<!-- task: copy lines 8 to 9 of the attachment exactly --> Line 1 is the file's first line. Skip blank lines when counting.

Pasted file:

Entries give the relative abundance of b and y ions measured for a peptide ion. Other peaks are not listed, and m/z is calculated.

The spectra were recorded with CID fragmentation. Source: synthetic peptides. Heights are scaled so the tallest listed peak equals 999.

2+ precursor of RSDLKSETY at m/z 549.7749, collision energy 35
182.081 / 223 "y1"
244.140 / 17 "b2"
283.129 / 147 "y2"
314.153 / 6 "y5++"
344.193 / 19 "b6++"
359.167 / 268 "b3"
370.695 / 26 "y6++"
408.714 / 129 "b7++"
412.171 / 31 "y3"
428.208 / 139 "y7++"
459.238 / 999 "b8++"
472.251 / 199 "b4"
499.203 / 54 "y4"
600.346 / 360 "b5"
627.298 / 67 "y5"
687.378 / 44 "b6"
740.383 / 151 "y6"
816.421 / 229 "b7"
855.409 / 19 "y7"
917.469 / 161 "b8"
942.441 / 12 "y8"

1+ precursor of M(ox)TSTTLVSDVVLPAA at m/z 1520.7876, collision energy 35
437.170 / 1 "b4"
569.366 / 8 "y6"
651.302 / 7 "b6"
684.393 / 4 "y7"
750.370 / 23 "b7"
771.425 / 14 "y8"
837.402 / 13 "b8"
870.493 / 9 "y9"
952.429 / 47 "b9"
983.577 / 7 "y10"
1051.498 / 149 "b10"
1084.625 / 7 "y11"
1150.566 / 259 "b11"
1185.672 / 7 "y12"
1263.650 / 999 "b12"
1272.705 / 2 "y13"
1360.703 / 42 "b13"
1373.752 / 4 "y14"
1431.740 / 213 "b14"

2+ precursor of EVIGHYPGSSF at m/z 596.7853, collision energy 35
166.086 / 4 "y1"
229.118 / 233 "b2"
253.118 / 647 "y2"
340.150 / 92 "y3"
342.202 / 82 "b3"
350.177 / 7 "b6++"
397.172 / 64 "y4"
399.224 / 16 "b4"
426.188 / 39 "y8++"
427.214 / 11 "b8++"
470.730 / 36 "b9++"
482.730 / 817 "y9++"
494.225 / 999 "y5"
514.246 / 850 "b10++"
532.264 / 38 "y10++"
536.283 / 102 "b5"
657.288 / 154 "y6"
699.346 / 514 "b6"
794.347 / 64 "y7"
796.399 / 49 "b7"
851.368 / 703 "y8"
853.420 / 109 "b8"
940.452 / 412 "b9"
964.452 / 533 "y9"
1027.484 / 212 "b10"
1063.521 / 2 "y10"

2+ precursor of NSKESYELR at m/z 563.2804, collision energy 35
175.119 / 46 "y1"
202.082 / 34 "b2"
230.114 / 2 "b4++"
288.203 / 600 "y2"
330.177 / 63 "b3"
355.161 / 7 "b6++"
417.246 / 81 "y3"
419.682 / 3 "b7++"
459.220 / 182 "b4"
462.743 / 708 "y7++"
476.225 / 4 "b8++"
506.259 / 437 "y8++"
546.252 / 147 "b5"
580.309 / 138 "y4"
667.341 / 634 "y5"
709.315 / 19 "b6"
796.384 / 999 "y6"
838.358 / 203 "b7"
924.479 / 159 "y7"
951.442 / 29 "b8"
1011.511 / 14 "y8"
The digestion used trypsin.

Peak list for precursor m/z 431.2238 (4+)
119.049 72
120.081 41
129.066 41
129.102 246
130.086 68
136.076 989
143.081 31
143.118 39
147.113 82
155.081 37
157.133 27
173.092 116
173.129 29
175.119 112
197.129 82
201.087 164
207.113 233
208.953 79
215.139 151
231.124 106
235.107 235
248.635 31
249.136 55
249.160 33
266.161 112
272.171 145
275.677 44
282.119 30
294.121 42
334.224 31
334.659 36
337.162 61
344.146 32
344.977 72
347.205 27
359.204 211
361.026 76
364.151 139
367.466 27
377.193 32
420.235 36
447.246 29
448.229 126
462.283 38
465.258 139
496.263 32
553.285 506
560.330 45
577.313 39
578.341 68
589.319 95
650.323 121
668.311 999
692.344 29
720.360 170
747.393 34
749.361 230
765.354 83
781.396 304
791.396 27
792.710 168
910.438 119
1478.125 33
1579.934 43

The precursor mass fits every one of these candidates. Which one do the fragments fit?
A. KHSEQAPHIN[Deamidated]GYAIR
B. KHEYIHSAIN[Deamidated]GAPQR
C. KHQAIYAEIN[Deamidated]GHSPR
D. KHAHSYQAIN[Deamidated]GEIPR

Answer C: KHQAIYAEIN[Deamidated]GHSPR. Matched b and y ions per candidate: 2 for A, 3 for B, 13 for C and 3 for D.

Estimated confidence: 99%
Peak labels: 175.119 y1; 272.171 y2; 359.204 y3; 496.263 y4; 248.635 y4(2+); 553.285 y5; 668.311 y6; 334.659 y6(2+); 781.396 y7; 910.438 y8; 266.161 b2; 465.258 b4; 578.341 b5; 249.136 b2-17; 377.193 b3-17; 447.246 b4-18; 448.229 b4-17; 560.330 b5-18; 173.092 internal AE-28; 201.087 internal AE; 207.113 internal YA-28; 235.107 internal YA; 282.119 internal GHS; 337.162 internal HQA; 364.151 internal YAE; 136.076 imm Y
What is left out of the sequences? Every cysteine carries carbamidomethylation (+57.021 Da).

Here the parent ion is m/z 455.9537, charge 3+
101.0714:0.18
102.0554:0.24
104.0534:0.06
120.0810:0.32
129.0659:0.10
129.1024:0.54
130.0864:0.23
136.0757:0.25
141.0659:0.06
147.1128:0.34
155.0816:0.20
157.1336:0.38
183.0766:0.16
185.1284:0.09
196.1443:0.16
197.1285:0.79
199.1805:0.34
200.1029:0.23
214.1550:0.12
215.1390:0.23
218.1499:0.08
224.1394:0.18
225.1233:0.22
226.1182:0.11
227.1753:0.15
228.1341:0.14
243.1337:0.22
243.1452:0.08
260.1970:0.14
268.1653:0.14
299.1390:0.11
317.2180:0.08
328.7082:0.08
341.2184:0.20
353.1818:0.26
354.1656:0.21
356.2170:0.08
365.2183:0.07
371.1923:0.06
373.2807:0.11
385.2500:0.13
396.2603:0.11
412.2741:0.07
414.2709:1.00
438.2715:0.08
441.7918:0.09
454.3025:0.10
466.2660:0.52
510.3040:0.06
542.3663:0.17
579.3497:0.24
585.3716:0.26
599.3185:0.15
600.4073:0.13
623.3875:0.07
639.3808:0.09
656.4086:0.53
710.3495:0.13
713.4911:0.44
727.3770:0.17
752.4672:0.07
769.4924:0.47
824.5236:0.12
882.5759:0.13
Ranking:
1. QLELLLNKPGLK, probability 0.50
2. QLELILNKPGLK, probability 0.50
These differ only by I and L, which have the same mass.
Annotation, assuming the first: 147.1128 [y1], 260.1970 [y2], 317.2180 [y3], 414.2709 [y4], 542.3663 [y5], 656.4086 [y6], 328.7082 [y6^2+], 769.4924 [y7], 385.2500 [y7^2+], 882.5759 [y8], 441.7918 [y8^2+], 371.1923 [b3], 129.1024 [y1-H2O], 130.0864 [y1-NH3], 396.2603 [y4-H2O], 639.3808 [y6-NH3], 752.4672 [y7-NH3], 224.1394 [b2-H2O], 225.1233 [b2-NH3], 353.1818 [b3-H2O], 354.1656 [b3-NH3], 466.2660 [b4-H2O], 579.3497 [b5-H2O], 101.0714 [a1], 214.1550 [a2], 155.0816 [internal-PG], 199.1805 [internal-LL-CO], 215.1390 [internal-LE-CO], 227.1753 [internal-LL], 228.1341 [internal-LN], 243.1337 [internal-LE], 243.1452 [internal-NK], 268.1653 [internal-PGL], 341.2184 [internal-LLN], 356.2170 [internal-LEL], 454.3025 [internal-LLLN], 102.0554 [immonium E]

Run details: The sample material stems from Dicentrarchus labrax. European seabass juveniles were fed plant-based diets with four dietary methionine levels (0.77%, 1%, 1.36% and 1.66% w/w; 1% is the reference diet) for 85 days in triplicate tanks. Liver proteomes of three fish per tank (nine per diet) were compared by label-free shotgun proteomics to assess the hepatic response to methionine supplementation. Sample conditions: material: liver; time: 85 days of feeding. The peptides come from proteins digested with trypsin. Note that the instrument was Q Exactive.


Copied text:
344.193 / 19 "b6++"
359.167 / 268 "b3"